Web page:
As organizations increasingly embark on their digital transformation journey, IT is turning into a profit center, rather than a cost center. CIOs (chief information officers) are more than often referred to as chief innovation officers. New roles like chief data officer and chief analytics officer are rising to prominence. Organizations on their digital transformation journey are facing increasing pressures due to the pandemic, remote workspaces and increasingly distributed applications. IT's ability to rapidly adapt to changing market needs is paramount to a successful digital transformation journey.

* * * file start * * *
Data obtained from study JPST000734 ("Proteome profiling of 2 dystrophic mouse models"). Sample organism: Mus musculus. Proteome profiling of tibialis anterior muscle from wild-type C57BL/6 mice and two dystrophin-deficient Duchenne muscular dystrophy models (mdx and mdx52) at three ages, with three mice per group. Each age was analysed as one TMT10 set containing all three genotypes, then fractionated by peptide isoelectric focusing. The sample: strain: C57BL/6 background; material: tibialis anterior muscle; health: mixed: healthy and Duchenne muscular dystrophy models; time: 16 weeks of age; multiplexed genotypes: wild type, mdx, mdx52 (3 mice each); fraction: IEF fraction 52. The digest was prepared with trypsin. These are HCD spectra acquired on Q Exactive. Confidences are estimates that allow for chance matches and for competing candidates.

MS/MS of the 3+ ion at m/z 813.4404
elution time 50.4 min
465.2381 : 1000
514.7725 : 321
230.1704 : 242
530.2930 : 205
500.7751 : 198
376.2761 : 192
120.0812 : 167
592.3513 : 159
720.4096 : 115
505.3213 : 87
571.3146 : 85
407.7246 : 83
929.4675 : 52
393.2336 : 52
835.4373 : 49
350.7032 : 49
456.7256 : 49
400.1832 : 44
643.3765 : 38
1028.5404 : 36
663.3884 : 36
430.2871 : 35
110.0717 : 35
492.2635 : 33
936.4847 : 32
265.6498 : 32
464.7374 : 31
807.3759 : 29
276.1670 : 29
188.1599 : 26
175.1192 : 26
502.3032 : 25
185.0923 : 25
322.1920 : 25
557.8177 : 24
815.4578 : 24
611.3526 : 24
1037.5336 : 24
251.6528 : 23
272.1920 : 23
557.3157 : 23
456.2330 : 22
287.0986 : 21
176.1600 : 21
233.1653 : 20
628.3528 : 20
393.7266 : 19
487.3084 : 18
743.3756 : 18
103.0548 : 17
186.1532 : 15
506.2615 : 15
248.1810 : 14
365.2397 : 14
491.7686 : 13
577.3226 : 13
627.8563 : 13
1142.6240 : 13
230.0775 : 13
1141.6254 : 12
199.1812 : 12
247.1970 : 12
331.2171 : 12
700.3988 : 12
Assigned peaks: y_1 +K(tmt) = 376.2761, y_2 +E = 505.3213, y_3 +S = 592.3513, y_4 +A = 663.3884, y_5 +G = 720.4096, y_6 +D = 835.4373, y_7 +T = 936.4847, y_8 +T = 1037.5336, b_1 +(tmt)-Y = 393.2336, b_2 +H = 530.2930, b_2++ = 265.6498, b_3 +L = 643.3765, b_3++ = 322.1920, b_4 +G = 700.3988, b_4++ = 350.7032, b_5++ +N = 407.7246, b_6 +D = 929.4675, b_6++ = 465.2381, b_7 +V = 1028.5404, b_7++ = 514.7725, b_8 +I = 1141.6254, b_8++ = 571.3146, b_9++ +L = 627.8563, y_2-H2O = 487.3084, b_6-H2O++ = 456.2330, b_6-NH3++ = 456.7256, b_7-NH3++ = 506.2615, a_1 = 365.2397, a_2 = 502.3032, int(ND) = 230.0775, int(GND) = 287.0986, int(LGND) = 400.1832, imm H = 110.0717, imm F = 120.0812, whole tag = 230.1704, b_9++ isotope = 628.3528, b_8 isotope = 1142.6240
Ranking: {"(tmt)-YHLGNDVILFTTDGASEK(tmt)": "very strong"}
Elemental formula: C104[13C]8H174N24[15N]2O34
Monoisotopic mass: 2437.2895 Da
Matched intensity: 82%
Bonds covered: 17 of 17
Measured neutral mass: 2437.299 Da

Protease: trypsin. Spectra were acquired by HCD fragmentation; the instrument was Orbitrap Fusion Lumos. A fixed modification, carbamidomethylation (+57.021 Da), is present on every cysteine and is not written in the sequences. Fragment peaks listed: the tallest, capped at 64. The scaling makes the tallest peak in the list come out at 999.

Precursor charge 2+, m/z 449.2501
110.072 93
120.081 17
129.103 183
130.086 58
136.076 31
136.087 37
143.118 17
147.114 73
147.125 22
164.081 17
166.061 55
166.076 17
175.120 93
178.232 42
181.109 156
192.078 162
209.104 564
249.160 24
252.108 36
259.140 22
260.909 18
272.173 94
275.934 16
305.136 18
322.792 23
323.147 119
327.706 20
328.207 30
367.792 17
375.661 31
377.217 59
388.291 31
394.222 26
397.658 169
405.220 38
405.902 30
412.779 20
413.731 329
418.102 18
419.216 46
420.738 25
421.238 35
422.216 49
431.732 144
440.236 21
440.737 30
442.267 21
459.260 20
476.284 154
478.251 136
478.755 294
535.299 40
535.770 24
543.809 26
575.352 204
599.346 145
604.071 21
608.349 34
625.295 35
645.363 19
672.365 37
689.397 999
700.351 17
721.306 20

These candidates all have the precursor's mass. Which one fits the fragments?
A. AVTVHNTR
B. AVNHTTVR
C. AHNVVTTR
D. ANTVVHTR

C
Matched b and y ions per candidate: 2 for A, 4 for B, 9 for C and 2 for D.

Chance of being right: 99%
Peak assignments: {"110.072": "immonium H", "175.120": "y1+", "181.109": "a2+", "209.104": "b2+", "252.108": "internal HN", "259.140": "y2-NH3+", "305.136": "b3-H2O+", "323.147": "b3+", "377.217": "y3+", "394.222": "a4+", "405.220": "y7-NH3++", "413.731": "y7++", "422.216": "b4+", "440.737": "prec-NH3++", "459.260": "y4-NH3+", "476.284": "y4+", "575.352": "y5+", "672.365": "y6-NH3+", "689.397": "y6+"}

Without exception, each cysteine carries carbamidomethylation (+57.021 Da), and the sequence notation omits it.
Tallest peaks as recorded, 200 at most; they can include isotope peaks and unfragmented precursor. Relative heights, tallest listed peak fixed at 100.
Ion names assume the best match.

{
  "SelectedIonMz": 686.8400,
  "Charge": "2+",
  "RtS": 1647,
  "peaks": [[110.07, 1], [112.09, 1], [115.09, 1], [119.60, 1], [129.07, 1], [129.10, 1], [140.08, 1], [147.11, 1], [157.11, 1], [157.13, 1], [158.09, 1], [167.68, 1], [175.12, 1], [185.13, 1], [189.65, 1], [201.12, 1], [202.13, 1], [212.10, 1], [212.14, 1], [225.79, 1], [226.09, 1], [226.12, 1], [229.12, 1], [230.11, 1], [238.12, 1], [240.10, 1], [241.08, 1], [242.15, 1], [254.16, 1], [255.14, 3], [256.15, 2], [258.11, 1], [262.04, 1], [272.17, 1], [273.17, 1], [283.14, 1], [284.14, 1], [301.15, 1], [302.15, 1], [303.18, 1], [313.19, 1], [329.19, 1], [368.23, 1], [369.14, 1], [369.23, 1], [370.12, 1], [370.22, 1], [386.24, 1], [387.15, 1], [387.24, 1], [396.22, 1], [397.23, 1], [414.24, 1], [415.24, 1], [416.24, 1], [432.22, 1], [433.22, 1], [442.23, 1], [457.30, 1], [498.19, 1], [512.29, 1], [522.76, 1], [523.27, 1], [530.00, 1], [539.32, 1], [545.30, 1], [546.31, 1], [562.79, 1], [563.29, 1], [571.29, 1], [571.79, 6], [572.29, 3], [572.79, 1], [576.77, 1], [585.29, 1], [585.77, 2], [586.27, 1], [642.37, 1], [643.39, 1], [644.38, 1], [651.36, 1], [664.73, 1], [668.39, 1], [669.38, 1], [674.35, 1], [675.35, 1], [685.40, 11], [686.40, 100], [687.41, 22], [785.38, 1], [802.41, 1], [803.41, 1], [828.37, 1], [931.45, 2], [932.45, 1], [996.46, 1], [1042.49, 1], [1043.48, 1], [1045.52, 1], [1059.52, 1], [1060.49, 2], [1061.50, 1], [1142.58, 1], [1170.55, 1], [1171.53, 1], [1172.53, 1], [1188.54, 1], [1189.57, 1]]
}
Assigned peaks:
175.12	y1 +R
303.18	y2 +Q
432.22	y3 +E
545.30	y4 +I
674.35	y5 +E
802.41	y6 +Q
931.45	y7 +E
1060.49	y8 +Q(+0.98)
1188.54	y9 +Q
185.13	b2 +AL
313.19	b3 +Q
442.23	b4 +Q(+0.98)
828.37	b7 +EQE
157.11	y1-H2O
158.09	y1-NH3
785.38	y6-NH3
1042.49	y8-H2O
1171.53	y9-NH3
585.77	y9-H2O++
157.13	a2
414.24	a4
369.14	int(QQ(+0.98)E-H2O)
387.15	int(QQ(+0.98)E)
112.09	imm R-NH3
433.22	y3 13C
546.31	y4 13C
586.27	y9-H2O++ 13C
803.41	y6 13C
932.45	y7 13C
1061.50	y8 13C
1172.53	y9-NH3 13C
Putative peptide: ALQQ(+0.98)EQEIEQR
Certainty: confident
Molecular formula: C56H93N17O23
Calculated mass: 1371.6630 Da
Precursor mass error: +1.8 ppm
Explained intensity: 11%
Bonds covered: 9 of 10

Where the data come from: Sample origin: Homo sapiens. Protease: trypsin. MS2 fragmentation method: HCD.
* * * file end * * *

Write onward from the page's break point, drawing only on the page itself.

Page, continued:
Forty years ago, the word "hacker" was little known. Its march from obscurity to newspaper headlines owes a great deal to tech journalist Steven Levy, who in 1984 defied the advice of his publisher to call his first book Hackers: Heroes of the Computer Revolution.11 Hackers were a subculture of computer enthusiasts for whom programming was a vocation and playing around with computers constituted a lifestyle. Hackers was published only three years after Tracy Kidder's The Soul of a New Machine, explored in my last column (January 2021, p. 32–37), but a lot had changed during the interval. Kidder's assumed readers had never seen a minicomputer, still less designed one. By 1984, in contrast, the computer geek was a prominent part of popular culture. Unlike Kidder, Levy had to make people reconsider what they thought they already knew. Computers were suddenly everywhere, but they remained unfamiliar enough to inspire a host of popular books to ponder the personal and social transformations triggered by the microchip. The short-lived home computer boom had brought computer programming into the living rooms and basements of millions of middle-class Americans, sparking warnings about the perils of computer addiction. A satirical guide, published the same year, warned of "micromania."15 The year before, the film Wargames suggested computer-obsessed youth might accidentally trigger nuclear war.